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Local Public Finance: An Alternative Perspective

  • David M. Nowlan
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    In the standard model of local public finance, a welfare-maximizing local authority with an income constraint ought to produce a set of services, user charges and taxes that are Pareto efficient, on the assumption that a higher level of government equalizes the marginal social utilities of everyone's income. In the alternative model of this paper, the higher-level government is assumed to equate marginal social utilities of time, not income, while the local authorities maximize welfare in the face of a time constraint. In this alternative model, unlike the standard model, optimal prices for some types of excludable goods yield consensus over facility size even in a heterogeneous population, and segregation hurts the worse off. Local actions have redistributive effects, while a senior level of government establishes, as usual, the framework for such redistribution.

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    Paper provided by University of Toronto, Department of Economics in its series Working Papers with number nowlan-96-01.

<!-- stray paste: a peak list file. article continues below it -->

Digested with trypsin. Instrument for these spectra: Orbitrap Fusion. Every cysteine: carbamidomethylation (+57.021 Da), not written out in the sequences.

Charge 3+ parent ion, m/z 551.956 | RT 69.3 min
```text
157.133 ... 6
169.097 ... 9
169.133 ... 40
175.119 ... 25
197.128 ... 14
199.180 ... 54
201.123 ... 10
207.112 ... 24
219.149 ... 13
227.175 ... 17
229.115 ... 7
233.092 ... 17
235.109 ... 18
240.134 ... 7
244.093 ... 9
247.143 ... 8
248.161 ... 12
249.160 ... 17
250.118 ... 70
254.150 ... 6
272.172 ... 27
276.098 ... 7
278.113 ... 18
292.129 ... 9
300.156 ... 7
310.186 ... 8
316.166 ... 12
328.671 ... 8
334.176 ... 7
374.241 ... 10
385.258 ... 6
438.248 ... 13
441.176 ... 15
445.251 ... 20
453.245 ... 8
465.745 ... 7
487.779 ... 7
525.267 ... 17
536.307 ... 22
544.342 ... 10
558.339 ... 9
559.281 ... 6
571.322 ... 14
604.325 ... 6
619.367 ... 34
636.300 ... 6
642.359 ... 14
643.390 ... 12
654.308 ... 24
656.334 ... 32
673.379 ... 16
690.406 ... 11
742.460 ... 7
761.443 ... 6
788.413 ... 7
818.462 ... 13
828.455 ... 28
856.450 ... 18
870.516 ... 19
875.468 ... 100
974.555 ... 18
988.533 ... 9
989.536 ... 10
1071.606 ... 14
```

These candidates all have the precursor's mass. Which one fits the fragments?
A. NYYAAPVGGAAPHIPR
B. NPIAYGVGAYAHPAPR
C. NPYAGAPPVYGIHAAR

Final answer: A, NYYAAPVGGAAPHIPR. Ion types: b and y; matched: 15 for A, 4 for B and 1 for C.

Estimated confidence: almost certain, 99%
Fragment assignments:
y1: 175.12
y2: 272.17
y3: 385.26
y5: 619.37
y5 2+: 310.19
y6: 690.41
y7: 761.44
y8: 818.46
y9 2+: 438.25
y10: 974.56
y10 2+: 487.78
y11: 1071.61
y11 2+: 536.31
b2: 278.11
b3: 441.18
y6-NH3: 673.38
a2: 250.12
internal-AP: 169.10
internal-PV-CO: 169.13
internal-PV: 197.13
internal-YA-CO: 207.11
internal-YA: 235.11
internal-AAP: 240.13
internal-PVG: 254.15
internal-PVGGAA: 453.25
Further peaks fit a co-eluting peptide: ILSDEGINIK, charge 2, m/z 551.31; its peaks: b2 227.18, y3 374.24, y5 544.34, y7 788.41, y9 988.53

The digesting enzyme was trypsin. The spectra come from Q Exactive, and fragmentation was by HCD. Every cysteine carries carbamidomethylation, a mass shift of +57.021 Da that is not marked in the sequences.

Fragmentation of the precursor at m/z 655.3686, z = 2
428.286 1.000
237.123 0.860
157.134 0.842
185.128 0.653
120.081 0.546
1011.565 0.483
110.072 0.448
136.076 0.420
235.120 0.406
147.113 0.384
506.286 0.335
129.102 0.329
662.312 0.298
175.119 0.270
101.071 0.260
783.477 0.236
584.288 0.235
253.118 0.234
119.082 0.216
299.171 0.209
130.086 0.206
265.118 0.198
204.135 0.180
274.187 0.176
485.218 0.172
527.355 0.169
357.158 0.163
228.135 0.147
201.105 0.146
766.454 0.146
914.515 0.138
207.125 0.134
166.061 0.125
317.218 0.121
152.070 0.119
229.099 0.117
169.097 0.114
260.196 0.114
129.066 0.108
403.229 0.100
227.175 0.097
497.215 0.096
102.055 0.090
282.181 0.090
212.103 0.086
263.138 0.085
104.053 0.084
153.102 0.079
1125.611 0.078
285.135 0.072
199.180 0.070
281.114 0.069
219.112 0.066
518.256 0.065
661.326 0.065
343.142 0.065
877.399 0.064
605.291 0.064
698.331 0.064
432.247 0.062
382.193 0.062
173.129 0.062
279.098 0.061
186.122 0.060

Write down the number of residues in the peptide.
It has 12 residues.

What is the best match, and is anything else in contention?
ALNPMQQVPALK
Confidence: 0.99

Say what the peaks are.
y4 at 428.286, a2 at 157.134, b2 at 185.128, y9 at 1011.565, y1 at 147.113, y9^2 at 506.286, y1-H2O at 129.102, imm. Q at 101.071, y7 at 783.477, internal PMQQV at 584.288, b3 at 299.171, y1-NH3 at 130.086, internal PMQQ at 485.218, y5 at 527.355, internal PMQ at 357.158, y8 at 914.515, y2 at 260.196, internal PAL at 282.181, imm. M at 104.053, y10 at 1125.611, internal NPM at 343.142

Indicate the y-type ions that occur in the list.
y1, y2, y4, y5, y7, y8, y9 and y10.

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    Length: 29 pages
    Date of creation: 15 Apr 1996
    Date of revision:
    Handle: RePEc:tor:tecipa:nowlan-96-01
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    1. Berglas, Eitan & Pines, David, 1981. "Clubs, local public goods and transportation models : A synthesis," Journal of Public Economics, Elsevier, vol. 15(2), pages 141-162, April.
    2. Feldstein, Martin S, 1972. "Distributional Equity and the Optimal Structure of Public Prices," American Economic Review, American Economic Association, vol. 62(1), pages 32-36, March.
    3. Berglas, E. & Pines, D., 1984. "Resource constraint, replicability and mixed clubs : A reply," Journal of Public Economics, Elsevier, vol. 23(3), pages 391-397, April.
    4. Juster, F. Thomas & Stafford, Frank P., 1990. "The Allocation of Time: Empirical Findings, Behavioural Models, and Problems of Measurement," Working Paper Series 258, Research Institute of Industrial Economics.
    5. Charles M. Tiebout, 1956. "A Pure Theory of Local Expenditures," Journal of Political Economy, University of Chicago Press, vol. 64, pages 416.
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